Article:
Dr. Saedi: “Before a non-ablative laser procedure, I prep with Regenerating Skin Nectar, a retinoid, and a sunscreen. I try to have patients use the Regenerating Skin Nectar 1-2 weeks before the treatment.”

Dr. Karimi: “Ever since I've learned of the Regenerating Skin Nectar, we try to prepare everybody with that product, even for the non-ablative because the only non-ablative fractional laser we have is the 1540, the Palomar, and so we try to have everybody prepare for that, but sometimes they come in and do the treatment the same day, so we don't have the opportunity to pre-treat. But, very often, we do have the opportunity for them to pre-treat, so I would say just the Regenerating Skin Nectar, and then all the other regular stuff, sunscreen, and everything that has already been mentioned.”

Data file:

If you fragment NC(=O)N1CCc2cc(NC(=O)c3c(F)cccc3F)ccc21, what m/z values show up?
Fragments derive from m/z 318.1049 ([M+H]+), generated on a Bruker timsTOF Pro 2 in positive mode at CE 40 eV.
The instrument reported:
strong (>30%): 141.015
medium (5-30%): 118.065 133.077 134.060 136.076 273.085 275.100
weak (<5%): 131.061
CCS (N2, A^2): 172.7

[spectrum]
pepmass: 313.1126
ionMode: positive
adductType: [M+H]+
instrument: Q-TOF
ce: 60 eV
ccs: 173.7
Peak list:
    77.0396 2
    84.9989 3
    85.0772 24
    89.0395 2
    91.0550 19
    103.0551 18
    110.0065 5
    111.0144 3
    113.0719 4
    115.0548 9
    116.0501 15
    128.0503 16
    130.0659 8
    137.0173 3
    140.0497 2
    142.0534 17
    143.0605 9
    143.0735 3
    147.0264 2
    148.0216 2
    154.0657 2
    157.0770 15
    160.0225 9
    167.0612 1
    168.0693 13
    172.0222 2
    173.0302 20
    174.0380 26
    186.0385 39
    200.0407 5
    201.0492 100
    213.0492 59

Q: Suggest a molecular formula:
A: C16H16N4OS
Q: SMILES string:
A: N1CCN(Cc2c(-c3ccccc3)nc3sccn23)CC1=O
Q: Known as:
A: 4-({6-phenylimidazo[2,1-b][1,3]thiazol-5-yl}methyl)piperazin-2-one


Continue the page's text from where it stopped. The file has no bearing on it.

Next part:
Dr. Burns: “If they have sun damage; I will start them on the Regenerating Skin Nectar. If I can do it beforehand, that’s great. If they walk in and want the treatment right then, I do the procedures. There's a business we've got to run and a convenience for the patient. If that is the case, do the treatment, and give them Regenerating Skin Nectar post-procedure. I like for everybody that's never had a round of Regenerating Skin Nectar to get it, and then get on the Restorative Skin Complex. Then, the moisturizer we use is CeraVe®. I would use Regenerating Skin Nectar for minimally invasives. I would use it for microneedling. It just makes sense for me to use it in an ideal world. Now, if the cost is too much for the patient, then I would probably just go with something simple like CeraVe. But those are two different approaches.”

Summary: Pre-treatment for minimally invasive procedures include retinoids, moisturizers, ceramides, and sunscreens, but varied widely by practice. The most consistently used pretreatment is Regenerating Skin Nectar.

Minimally Invasive Treatment Modalities and the Use of Post- Treatment Topical Protocols